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2015 Sites

During Open House Chicago 2015, approximately 85,000 attendees made 320,000 visits to 204 sites.


After the devastation brought by the Chicago Fire of 1871, the central business district, known affectionately as “the Loop,” was rebuilt throughout the 1870s, 1880s and 1890s. This process gave birth to the skyscraper through the use of the steel structural skeleton. Today, downtown Chicago is a vibrant residential and commercial district famous worldwide for its innovative and iconic high-rises, boulevards and beautiful civic spaces such as Millennium Park.

Bridgeport / Back of the Yards

Formerly known as Hardscrabble, Bridgeport was created to house the workers who built the 1848 Illinois and Michigan Canal. The adjacent community housed the Union Stock Yards—once the world’s largest livestock processing, distribution and meatpacking facility. “Back of the Yards” housed many of the Irish and German immigrants who worked in the slaughterhouses and factories. Today, Bridgeport boasts numerous artist galleries and coffee shops, while Back of the Yards is home to some of the most cutting-edge sustainable industry and technology in Chicago.


One of the nation's most significant African-American communities sits just south of Downtown. During the "Great Migration" the area became a hotspot for jazz music. It is linked to cultural and social advances such as the Civil Rights movement, Negro League Baseball and Black History Month. Due to its affluent past, Bronzeville contains some of Chicago's most distinguished residential architecture and one of the largest concentrations of historic mansions in the city.


Technically speaking, Edgewater is the newest of Chicago's 77 official "community areas," having split from Uptown in 1980. But in reality, the neighborhood predates the city’s original community area system. In 1886, a real estate developer purchased land in what was then considered a suburb of the city to create a new subdivision. Proximity to the lake and public transit turned Edgewater into a booming residential neighborhood that offered the amenities of both city life and a beach-side vacation town.


Evanston is Chicago's lakefront suburban neighbor to the north. It is the focal point of a group of suburban communities known as the "North Shore." Home to Northwestern University, Evanston has always retained the distinctive character of a quaint university town despite its bustling, urban central business district and a population of 75,000. Evanston is the long-time home of the Woman's Christian Temperance Union and was birthplace of the 19th-century Temperance Movement.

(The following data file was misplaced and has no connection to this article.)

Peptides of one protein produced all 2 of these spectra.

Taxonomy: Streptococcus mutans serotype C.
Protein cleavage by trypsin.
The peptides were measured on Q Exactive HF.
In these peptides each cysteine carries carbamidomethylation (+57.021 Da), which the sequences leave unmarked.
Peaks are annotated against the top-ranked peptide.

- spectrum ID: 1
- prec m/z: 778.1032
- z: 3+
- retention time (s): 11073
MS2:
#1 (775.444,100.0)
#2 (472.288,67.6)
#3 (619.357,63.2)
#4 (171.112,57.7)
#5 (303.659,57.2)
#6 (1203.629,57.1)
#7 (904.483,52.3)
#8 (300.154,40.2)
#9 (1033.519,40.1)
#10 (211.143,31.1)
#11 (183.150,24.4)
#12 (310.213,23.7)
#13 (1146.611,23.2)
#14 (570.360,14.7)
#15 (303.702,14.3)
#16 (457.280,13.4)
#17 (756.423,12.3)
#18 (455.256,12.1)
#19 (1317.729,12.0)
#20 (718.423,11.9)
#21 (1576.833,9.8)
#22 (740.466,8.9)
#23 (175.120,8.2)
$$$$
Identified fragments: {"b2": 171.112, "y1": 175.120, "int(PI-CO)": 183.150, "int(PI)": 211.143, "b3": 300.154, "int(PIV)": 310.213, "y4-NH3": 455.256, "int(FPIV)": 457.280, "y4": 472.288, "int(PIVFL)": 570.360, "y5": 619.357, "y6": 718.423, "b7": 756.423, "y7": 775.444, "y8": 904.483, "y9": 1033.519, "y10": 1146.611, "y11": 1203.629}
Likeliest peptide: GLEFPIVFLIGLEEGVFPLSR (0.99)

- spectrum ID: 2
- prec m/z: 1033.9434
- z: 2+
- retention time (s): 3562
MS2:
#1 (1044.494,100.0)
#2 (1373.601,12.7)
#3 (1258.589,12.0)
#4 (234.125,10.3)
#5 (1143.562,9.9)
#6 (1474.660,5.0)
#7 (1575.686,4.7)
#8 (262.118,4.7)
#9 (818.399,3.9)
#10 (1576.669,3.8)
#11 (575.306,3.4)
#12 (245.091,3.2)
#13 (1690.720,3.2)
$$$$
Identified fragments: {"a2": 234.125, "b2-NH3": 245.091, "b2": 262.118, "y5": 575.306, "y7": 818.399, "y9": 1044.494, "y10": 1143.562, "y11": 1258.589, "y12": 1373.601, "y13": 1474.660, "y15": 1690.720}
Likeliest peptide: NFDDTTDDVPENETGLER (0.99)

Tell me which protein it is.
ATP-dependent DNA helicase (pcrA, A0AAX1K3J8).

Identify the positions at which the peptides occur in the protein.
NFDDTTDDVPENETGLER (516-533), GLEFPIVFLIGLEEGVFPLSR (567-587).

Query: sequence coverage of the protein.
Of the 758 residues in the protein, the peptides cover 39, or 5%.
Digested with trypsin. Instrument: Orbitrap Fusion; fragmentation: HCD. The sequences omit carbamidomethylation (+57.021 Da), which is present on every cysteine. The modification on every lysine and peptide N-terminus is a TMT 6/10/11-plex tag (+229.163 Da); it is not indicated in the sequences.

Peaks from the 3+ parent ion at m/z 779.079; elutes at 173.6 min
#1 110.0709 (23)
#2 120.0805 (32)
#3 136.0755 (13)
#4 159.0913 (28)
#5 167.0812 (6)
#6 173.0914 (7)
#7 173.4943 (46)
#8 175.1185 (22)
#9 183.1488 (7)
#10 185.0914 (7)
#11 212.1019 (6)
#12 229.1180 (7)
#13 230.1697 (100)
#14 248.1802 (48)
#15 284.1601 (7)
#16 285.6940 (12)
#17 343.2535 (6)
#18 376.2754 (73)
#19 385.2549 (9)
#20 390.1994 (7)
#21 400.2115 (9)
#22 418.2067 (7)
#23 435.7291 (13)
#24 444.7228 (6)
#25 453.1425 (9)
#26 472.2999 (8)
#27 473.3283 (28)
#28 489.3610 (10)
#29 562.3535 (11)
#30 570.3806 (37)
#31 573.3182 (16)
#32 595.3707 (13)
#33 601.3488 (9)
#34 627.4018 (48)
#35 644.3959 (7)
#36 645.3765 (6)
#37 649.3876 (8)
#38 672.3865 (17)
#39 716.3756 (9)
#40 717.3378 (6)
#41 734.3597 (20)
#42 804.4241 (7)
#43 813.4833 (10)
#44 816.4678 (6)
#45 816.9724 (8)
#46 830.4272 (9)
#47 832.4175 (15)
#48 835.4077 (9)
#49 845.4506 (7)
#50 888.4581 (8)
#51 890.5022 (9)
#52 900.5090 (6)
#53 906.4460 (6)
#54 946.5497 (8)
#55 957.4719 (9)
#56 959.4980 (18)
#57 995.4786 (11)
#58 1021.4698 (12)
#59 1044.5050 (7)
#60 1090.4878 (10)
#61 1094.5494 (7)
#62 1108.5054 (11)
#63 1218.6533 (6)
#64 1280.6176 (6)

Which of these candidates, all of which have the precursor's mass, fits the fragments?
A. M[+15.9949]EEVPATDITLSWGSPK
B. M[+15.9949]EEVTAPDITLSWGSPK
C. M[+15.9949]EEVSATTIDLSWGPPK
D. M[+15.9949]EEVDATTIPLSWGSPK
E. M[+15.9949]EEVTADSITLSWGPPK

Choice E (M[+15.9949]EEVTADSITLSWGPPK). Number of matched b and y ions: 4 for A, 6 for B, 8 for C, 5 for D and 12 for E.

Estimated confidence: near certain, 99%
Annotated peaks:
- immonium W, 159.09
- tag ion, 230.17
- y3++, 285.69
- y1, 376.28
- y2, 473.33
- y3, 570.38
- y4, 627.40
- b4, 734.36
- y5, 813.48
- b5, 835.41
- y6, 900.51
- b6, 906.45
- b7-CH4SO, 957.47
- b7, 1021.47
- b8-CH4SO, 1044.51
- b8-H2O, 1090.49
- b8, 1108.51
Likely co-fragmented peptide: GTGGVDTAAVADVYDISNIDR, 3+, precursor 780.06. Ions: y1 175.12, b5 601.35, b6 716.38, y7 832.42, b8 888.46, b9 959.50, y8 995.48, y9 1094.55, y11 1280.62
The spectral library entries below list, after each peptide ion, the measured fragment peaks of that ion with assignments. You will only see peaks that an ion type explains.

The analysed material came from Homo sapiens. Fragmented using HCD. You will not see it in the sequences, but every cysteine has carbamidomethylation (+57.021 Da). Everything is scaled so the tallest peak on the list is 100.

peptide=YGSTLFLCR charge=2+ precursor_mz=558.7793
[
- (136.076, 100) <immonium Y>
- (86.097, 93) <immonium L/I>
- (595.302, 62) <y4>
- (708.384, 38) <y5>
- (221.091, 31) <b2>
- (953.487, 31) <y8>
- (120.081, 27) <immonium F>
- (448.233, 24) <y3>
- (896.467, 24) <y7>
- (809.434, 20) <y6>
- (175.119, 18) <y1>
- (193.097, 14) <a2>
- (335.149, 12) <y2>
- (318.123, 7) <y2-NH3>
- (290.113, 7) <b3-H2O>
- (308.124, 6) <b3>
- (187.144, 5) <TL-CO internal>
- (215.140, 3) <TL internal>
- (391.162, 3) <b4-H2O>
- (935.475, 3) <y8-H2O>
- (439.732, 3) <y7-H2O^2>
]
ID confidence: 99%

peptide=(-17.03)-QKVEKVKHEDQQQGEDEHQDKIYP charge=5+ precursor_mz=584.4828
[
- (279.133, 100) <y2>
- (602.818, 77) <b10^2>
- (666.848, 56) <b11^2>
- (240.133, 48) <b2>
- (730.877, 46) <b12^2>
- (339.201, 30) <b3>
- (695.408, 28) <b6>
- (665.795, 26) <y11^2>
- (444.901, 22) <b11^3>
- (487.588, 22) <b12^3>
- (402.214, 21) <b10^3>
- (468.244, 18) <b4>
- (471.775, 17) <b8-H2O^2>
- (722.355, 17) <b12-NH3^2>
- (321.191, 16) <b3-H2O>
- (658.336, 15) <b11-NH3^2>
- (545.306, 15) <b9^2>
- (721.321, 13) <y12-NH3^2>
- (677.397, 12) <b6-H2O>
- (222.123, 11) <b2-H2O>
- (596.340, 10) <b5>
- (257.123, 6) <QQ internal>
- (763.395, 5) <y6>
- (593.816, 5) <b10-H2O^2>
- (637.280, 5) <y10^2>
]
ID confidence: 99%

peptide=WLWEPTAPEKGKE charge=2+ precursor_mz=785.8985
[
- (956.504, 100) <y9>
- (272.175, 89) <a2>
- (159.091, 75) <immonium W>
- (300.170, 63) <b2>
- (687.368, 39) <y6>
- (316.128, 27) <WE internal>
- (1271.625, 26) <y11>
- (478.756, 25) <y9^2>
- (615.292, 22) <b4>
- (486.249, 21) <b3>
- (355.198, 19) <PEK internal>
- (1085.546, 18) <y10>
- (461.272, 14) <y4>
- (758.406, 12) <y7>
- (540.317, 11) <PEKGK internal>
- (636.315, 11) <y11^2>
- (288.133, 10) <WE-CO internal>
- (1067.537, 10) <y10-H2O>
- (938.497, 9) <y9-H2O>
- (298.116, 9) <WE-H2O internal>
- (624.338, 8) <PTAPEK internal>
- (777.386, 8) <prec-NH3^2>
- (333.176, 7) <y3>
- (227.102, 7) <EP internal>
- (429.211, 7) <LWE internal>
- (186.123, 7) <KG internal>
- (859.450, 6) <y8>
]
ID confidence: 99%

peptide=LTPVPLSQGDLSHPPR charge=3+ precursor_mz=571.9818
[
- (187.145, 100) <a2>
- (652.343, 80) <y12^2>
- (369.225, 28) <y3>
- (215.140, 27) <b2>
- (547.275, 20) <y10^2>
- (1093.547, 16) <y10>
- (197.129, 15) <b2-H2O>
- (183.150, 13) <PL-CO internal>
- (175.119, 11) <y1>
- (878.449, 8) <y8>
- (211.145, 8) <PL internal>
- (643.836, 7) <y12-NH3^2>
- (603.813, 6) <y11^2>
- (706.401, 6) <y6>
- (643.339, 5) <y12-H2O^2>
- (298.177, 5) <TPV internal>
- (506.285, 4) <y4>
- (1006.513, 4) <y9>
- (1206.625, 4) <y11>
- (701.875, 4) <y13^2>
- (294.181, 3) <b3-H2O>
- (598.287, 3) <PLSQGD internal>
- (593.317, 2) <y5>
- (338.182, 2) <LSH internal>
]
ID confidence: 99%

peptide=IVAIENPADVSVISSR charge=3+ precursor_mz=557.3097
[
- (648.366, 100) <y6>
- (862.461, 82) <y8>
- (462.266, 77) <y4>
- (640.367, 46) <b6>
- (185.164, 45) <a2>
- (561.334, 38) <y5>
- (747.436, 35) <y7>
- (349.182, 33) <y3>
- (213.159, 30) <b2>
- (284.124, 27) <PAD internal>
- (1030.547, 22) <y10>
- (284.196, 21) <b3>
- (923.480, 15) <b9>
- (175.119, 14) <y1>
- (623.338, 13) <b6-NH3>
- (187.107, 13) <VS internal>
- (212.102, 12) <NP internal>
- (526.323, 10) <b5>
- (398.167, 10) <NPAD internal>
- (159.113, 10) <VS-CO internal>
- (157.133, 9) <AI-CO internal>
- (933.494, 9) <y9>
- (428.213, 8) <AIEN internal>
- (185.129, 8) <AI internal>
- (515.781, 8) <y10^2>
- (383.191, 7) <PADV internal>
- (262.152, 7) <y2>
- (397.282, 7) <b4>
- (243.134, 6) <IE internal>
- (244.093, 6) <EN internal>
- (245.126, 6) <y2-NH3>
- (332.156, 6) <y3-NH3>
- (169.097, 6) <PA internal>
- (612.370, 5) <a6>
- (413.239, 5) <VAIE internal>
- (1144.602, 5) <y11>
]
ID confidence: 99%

Garfield Park / North Lawndale

These communities are home to two of the west side's three public parks that were laid out by William Le Baron Jenney and re-designed by Jens Jensen. The former Central Park—renamed in 1881 after the assassination of President Garfield—features a gold-domed field house and the stunning Garfield Park Conservatory. South Park—renamed Douglas Park after Senator Stephen A. Douglas—sits just blocks from the massive former Sears, Roebuck & Co. complex in North Lawndale.

Goose Island

Goose Island refers to both the island on the north branch of the Chicago River and to the surrounding neighborhood. William B. Ogden, the first mayor of Chicago, created the island when he cut a navigational canal just east of the Chicago River in 1850. The island has remained almost entirely industrial since it was first developed. Few Chicagoans get the chance to explore Goose Island’s unique assortment of buildings.

Hyde Park / Woodlawn

In 1853, Hyde Park was established as a modest commuter neighborhood with frequent train service to downtown. In the 1890s, the combined effects of annexation to the City, the World’s Columbian Exposition and the establishment of the University of Chicago triggered a wave of development in Hyde Park and Woodlawn. The fates of the two neighborhoods diverged over the decades: Hyde Park changed was stabilized by Urban Renewal, while Woodlawn first boomed as a commercial and jazz mecca along the 63rd Street branch of the L, then underwent years of disinvestment. Today, the twin communities are undergoing rapid change linked to the continued growth of the University and the coming of the Obama Presidential Center to Jackson Park.


The large “community area” of Lakeview is almost a city unto itself. The former Township of Lakeview was Chicago's northern neighbor until annexation in 1889. With nearly 100,000 residents, Lakeview includes several of Chicago's most well-known neighborhoods, entertainment districts and cultural attractions. Highlights include Wrigley Field, Boystown, Graceland Cemetery and Chicago's largest off-Loop theater district.